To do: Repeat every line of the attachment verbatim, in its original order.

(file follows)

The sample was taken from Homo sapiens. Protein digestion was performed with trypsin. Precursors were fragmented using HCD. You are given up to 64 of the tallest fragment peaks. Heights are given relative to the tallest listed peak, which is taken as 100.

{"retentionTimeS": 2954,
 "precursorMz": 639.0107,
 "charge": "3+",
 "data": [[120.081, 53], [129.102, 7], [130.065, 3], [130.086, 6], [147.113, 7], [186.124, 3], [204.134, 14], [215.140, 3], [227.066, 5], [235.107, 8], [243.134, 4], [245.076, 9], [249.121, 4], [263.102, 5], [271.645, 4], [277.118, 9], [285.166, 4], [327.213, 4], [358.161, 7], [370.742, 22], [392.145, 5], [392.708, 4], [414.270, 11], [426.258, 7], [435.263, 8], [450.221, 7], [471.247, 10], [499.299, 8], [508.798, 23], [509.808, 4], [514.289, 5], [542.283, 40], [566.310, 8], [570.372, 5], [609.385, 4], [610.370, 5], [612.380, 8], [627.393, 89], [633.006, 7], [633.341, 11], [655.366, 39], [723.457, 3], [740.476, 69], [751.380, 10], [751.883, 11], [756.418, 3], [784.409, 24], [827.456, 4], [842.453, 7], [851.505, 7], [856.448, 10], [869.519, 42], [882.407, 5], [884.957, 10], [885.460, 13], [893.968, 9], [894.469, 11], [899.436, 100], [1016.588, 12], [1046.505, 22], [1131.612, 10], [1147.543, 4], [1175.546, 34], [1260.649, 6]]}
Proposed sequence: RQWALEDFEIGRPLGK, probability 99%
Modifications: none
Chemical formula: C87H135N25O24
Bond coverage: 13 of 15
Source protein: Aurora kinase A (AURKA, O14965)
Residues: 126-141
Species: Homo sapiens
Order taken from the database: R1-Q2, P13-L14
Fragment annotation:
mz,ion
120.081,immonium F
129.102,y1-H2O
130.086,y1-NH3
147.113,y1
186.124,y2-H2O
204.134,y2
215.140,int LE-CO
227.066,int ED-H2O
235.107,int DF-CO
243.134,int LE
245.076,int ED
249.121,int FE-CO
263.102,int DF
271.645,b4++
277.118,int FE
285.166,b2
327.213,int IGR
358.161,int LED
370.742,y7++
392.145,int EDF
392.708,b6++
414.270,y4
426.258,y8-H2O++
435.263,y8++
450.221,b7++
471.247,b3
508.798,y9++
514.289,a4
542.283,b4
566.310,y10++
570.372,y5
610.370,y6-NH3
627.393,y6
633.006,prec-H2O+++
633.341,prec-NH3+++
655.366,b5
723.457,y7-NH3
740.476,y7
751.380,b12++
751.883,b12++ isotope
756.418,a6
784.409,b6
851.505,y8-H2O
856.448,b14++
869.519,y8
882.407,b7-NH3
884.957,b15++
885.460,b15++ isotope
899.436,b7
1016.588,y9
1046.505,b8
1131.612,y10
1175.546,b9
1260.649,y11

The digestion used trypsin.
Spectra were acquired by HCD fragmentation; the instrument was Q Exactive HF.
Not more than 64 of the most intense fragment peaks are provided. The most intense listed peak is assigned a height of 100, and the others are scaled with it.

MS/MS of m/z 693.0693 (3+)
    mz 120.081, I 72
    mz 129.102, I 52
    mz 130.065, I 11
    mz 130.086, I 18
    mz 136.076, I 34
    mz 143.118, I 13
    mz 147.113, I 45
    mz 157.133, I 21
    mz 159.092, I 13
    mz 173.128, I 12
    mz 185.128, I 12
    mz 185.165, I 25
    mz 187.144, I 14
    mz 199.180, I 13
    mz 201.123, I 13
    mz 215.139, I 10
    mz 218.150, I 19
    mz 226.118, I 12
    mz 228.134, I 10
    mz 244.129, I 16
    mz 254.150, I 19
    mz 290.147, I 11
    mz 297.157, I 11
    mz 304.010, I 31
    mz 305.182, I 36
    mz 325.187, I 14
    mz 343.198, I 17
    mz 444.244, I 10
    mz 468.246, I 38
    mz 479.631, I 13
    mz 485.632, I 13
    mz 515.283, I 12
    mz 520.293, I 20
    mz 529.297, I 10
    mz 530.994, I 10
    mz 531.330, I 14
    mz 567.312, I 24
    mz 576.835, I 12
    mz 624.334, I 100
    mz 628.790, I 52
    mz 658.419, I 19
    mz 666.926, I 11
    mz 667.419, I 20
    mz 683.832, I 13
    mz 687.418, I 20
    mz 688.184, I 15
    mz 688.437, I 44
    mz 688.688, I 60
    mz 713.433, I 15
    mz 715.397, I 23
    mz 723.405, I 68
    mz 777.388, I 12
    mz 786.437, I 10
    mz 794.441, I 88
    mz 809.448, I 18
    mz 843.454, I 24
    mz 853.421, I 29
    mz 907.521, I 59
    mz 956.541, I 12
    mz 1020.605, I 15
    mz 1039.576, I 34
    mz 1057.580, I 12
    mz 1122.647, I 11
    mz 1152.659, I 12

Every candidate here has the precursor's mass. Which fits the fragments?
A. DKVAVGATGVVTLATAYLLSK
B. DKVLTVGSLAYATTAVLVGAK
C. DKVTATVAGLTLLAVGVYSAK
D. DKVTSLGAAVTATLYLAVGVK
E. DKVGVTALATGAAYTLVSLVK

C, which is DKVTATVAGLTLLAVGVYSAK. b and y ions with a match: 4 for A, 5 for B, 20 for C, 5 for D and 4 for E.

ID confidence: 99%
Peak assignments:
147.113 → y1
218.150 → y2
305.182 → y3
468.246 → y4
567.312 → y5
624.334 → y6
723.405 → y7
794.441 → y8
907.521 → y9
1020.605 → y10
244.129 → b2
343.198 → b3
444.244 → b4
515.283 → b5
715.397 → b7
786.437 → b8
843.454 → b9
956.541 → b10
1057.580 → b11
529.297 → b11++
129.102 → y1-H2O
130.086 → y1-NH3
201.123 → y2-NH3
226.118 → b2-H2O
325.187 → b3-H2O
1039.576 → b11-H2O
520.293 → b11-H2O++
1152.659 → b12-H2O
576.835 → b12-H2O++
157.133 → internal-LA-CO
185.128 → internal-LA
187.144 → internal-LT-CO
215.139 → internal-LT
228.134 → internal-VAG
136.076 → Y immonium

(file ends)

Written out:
The sample was taken from Homo sapiens. Protein digestion was performed with trypsin. Precursors were fragmented using HCD. You are given up to 64 of the tallest fragment peaks. Heights are given relative to the tallest listed peak, which is taken as 100.

{"retentionTimeS": 2954,
 "precursorMz": 639.0107,
 "charge": "3+",
 "data": [[120.081, 53], [129.102, 7], [130.065, 3], [130.086, 6], [147.113, 7], [186.124, 3], [204.134, 14], [215.140, 3], [227.066, 5], [235.107, 8], [243.134, 4], [245.076, 9], [249.121, 4], [263.102, 5], [271.645, 4], [277.118, 9], [285.166, 4], [327.213, 4], [358.161, 7], [370.742, 22], [392.145, 5], [392.708, 4], [414.270, 11], [426.258, 7], [435.263, 8], [450.221, 7], [471.247, 10], [499.299, 8], [508.798, 23], [509.808, 4], [514.289, 5], [542.283, 40], [566.310, 8], [570.372, 5], [609.385, 4], [610.370, 5], [612.380, 8], [627.393, 89], [633.006, 7], [633.341, 11], [655.366, 39], [723.457, 3], [740.476, 69], [751.380, 10], [751.883, 11], [756.418, 3], [784.409, 24], [827.456, 4], [842.453, 7], [851.505, 7], [856.448, 10], [869.519, 42], [882.407, 5], [884.957, 10], [885.460, 13], [893.968, 9], [894.469, 11], [899.436, 100], [1016.588, 12], [1046.505, 22], [1131.612, 10], [1147.543, 4], [1175.546, 34], [1260.649, 6]]}
Proposed sequence: RQWALEDFEIGRPLGK, probability 99%
Modifications: none
Chemical formula: C87H135N25O24
Bond coverage: 13 of 15
Source protein: Aurora kinase A (AURKA, O14965)
Residues: 126-141
Species: Homo sapiens
Order taken from the database: R1-Q2, P13-L14
Fragment annotation:
mz,ion
120.081,immonium F
129.102,y1-H2O
130.086,y1-NH3
147.113,y1
186.124,y2-H2O
204.134,y2
215.140,int LE-CO
227.066,int ED-H2O
235.107,int DF-CO
243.134,int LE
245.076,int ED
249.121,int FE-CO
263.102,int DF
271.645,b4++
277.118,int FE
285.166,b2
327.213,int IGR
358.161,int LED
370.742,y7++
392.145,int EDF
392.708,b6++
414.270,y4
426.258,y8-H2O++
435.263,y8++
450.221,b7++
471.247,b3
508.798,y9++
514.289,a4
542.283,b4
566.310,y10++
570.372,y5
610.370,y6-NH3
627.393,y6
633.006,prec-H2O+++
633.341,prec-NH3+++
655.366,b5
723.457,y7-NH3
740.476,y7
751.380,b12++
751.883,b12++ isotope
756.418,a6
784.409,b6
851.505,y8-H2O
856.448,b14++
869.519,y8
882.407,b7-NH3
884.957,b15++
885.460,b15++ isotope
899.436,b7
1016.588,y9
1046.505,b8
1131.612,y10
1175.546,b9
1260.649,y11

The digestion used trypsin.
Spectra were acquired by HCD fragmentation; the instrument was Q Exactive HF.
Not more than 64 of the most intense fragment peaks are provided. The most intense listed peak is assigned a height of 100, and the others are scaled with it.

MS/MS of m/z 693.0693 (3+)
    mz 120.081, I 72
    mz 129.102, I 52
    mz 130.065, I 11
    mz 130.086, I 18
    mz 136.076, I 34
    mz 143.118, I 13
    mz 147.113, I 45
    mz 157.133, I 21
    mz 159.092, I 13
    mz 173.128, I 12
    mz 185.128, I 12
    mz 185.165, I 25
    mz 187.144, I 14
    mz 199.180, I 13
    mz 201.123, I 13
    mz 215.139, I 10
    mz 218.150, I 19
    mz 226.118, I 12
    mz 228.134, I 10
    mz 244.129, I 16
    mz 254.150, I 19
    mz 290.147, I 11
    mz 297.157, I 11
    mz 304.010, I 31
    mz 305.182, I 36
    mz 325.187, I 14
    mz 343.198, I 17
    mz 444.244, I 10
    mz 468.246, I 38
    mz 479.631, I 13
    mz 485.632, I 13
    mz 515.283, I 12
    mz 520.293, I 20
    mz 529.297, I 10
    mz 530.994, I 10
    mz 531.330, I 14
    mz 567.312, I 24
    mz 576.835, I 12
    mz 624.334, I 100
    mz 628.790, I 52
    mz 658.419, I 19
    mz 666.926, I 11
    mz 667.419, I 20
    mz 683.832, I 13
    mz 687.418, I 20
    mz 688.184, I 15
    mz 688.437, I 44
    mz 688.688, I 60
    mz 713.433, I 15
    mz 715.397, I 23
    mz 723.405, I 68
    mz 777.388, I 12
    mz 786.437, I 10
    mz 794.441, I 88
    mz 809.448, I 18
    mz 843.454, I 24
    mz 853.421, I 29
    mz 907.521, I 59
    mz 956.541, I 12
    mz 1020.605, I 15
    mz 1039.576, I 34
    mz 1057.580, I 12
    mz 1122.647, I 11
    mz 1152.659, I 12

Every candidate here has the precursor's mass. Which fits the fragments?
A. DKVAVGATGVVTLATAYLLSK
B. DKVLTVGSLAYATTAVLVGAK
C. DKVTATVAGLTLLAVGVYSAK
D. DKVTSLGAAVTATLYLAVGVK
E. DKVGVTALATGAAYTLVSLVK

C, which is DKVTATVAGLTLLAVGVYSAK. b and y ions with a match: 4 for A, 5 for B, 20 for C, 5 for D and 4 for E.

ID confidence: 99%
Peak assignments:
147.113 → y1
218.150 → y2
305.182 → y3
468.246 → y4
567.312 → y5
624.334 → y6
723.405 → y7
794.441 → y8
907.521 → y9
1020.605 → y10
244.129 → b2
343.198 → b3
444.244 → b4
515.283 → b5
715.397 → b7
786.437 → b8
843.454 → b9
956.541 → b10
1057.580 → b11
529.297 → b11++
129.102 → y1-H2O
130.086 → y1-NH3
201.123 → y2-NH3
226.118 → b2-H2O
325.187 → b3-H2O
1039.576 → b11-H2O
520.293 → b11-H2O++
1152.659 → b12-H2O
576.835 → b12-H2O++
157.133 → internal-LA-CO
185.128 → internal-LA
187.144 → internal-LT-CO
215.139 → internal-LT
228.134 → internal-VAG
136.076 → Y immonium